Submarine in the West Loch
Outside the harbour?
Our first promising lead was provided by an account written by BM2 Douglas Harkreader, a crewman aboard the USS Salt Lake City (CA-25). According to a story he posted on the Internet for his granddaughter's school project, Harkreader wrote about returning to Pearl Harbor as part of the USS Enterprise task force. As they approached the entrance to the harbour, he was quoted as saying, "We sailed into Pearl Harbor the next morning, ships were still burning...Airfields smoldering from mangled hangars and wrecked airplanes...A heavily damaged Japanese midget submarine was aground on the beach near the entrance to Pearl Harbor." Wanting to follow up on this exciting lead, I searched for and found Doug Harkreader just a few miles from my home in San Diego. When I asked him about the midget submarine, he described the beached, captured boat; in other words, Sakamaki's boat. Still wondering why his account described a proximity to the harbour entrance, I showed Harkreader the story as I had downloaded it from the Internet. He was confused, as he didn't recognise some of what was written. As events turned out, Harkreader had dictated his story to another person who composed the webpage. That person mixed Harkreader's observation of the heavily-damaged battleship USS Nevada aground near the Pearl Harbor entrance with stories that Harkreader had heard about the midget sub that had washed ashore on a beach. The webpage has since been corrected and what I first thought might be a very promising lead to our midget sub wreck fell completely apart.
Aside from the Harkreader account, the only mention we could find of any sub located outside the harbour was that of the Keehi Lagoon sub. This sub was discovered almost two decades after the war by diver C. F. Buhl during a routine Navy training dive in shallow waters near Keehi Lagoon. There is no record of any intent or attempt to search the waters outside Pearl Harbor for a missing Japanese midget submarine prior to this discovery; in fact, the US Navy was fairly callous about these submarines after they had extracted all the needed intelligence information from I-24tou, Sakamaki's boat. They disposed of the second midget sub they recovered (I-22tou, Iwasa's boat) as landfill during the 1942 Naval Base expansion and after a third submarine wreck was found decades later near Keehi Lagoon, the Navy's first reaction was to destroy the sub in place. The case made to instead raise the sub was to provide valuable real-world salvage training and experience to the crew of the USS Current. Had the wreck not been found by accident in 1960, it is quite possible that it would have remained undiscovered until about 1973, when dredging began for the proposed construction of the "Reef Runway" at Honolulu International Airport.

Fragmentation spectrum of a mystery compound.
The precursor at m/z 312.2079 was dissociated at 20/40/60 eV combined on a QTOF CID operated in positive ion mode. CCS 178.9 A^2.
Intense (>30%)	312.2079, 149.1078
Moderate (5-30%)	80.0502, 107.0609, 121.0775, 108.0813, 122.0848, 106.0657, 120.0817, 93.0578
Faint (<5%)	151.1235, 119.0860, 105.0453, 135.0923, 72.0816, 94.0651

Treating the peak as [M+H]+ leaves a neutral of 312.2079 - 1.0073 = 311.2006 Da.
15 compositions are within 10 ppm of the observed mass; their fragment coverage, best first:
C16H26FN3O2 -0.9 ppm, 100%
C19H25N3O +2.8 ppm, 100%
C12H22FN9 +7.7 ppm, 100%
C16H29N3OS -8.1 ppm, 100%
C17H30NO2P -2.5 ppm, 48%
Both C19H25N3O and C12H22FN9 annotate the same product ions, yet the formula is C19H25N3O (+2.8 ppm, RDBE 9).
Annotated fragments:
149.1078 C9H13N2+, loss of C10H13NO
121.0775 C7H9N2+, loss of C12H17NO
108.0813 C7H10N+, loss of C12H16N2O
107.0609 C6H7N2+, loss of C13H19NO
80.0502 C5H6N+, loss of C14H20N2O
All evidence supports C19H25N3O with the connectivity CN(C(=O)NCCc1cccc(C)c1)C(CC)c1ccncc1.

In 2000, famed marine archaeologist Bob Ballard attempted to locate the midget sub sunk by the USS Ward. For two weeks, Ballard and his crew searched for but failed to find the submarine wreck, even with the latest in deep-water imaging vehicle technology, US Park Service sonar survey data and veterans aboard who remembered where they had sunk the sub. In the end, Ballard was forced to give up his search, leaving the wreck for Terry Kerby to find during a test dive two years later.
This demonstrated the difficulty of finding a midget submarine wreck in deep water. We could also not establish a credible motive for the expenditure of money, assets and personnel in a search for a midget sub, especially since the naval authorities on O'ahu had demonstrated no interest in keeping any midget sub other than the one that Sakamaki had unwillingly delivered into their hands. Without any supporting evidence, the idea that the US Navy would have had either the intent or capability to search for, much less raise, a Japanese midget sub could not be defended.
What if the sub had not come from Hawaiian waters but instead have been brought to O'ahu from another theatre for intelligence study? Aside from the fact that the sub had been positively identified as having participated in the Pearl Harbor attack, there was no documentation that could be found regarding any submarine being brought to O'ahu for study until after the war (the I-400 submarines being the precedent we followed).
Based upon precedents, then, it was concluded that:
Therefore, my associate Tom and I proceeded under the assumption that the wreck was found and raised from shallow water under conditions that could be controlled by Navy authorities; i.e., from inside the harbour. This conclusion – operating assumption, if you will – led us full circle back inside the harbour, where we had found no record, no paperwork trail, of a midget submarine (other than the previously-mentioned I-22tou) being raised.